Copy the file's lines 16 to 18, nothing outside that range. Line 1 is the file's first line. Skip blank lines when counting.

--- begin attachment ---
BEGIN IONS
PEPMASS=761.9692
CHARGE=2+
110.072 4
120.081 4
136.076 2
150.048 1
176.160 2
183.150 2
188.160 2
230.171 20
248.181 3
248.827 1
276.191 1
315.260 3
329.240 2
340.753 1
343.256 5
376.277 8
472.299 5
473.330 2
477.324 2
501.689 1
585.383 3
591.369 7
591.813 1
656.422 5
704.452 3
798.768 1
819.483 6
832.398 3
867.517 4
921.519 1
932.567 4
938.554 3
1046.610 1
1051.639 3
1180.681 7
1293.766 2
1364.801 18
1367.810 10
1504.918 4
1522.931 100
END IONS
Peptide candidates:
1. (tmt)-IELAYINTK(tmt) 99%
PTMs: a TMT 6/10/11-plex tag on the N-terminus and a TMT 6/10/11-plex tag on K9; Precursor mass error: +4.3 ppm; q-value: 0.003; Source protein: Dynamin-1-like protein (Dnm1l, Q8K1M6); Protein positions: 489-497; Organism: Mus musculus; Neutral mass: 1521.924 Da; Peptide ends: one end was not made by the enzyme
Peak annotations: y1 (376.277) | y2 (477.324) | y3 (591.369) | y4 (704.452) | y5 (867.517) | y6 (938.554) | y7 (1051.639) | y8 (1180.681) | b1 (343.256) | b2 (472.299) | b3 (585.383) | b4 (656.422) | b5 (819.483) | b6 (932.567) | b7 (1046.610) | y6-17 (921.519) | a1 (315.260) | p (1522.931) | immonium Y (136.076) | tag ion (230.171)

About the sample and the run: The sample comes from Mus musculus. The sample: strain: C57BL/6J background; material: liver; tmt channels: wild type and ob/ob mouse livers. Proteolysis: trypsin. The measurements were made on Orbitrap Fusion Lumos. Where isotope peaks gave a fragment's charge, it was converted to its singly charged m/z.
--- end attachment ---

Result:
329.240 2
340.753 1
343.256 5